Malolactic Chromatography Testing

Malolactic fermentation (MLF) is a winemaking process involving a special bacterial strain that metabolizes the malic acid naturally found in grapes into lactic acid. Lactic acid is a weaker acid than malic acid so the effect of this conversion is a decrease in the wines acidity along with a corresponding raise in the wines pH. As an additional benefit, the bacteria also add mouthfeel and complexity to the wine. (Complete information on MLFs can be found in our Malolactic Fermentation Manual).

Malolactic Fermentation For All Wines?:
Completing a malolactic fermentation adds to the stability of a wine: once the malic acid is gone it is no longer available for any potential spoilage bacteria capable of metabolizing it to make undesirable flavors and aromas in our wine. However, it should be noted that as convenient as this stability is, malolactic fermentation does influence the fruit profile of a wine:

  • For red wines this impact is most always beneficial, and we recommend an MLF for all red wines.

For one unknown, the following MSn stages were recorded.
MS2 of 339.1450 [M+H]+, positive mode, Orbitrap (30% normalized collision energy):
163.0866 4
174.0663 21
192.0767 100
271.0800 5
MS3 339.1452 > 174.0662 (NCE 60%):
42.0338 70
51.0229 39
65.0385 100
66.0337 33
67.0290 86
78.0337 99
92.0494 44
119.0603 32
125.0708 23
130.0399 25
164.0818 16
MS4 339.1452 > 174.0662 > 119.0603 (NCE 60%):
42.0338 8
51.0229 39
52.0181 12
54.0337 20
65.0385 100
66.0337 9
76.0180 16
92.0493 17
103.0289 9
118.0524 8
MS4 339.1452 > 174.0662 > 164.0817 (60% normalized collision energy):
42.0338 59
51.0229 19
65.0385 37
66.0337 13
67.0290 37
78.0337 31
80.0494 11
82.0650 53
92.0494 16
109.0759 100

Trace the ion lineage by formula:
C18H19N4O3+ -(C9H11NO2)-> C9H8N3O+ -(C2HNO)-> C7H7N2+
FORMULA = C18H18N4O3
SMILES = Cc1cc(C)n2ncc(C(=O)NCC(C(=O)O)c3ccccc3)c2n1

• For white wines, doing a malolactic fermentation may not always be desired: If you are looking for an opulent, fuller/fatter styled wine like many Californian Chardonnays and some styles of Sauvignon Blanc, then a complete MLF is recommended. However, if you are after a lighter, crisper styled white wine, then you probably do not want to change the fruit profile in any way. In this case, an MLF is not recommended.
  • The winemaker also has the choice of doing a partial MLF; where an MLF is started for some complexity then stopped with SO2 before completion to maintain more of the original fruit profile. 

Malolactic Chromatography Testing:
To monitor the progress and/or completion of a malolactic fermentation, we use a malolactic chromatography test kit. Using the kit is pretty straightforeward: sample wine is spotted onto a special piece of paper which is rolled into a cylinder and placed standing into a small amount of a developing solution. Over the next 8 hours the solution wicks up the paper and carries the acids in the wine sample up with it. Once finished, the paper is removed from the solution and allowed to dry. As it dries, the paper turns blue/green and the acid spots show yellow. You read the chromatography test by the presence and size of the malic acid spot as it relates to the lactic spot. That's it! (Complete instructions for prepping and reading a chromatography test can be found in MoreWine!s Chromatography Test Kit Instructions.)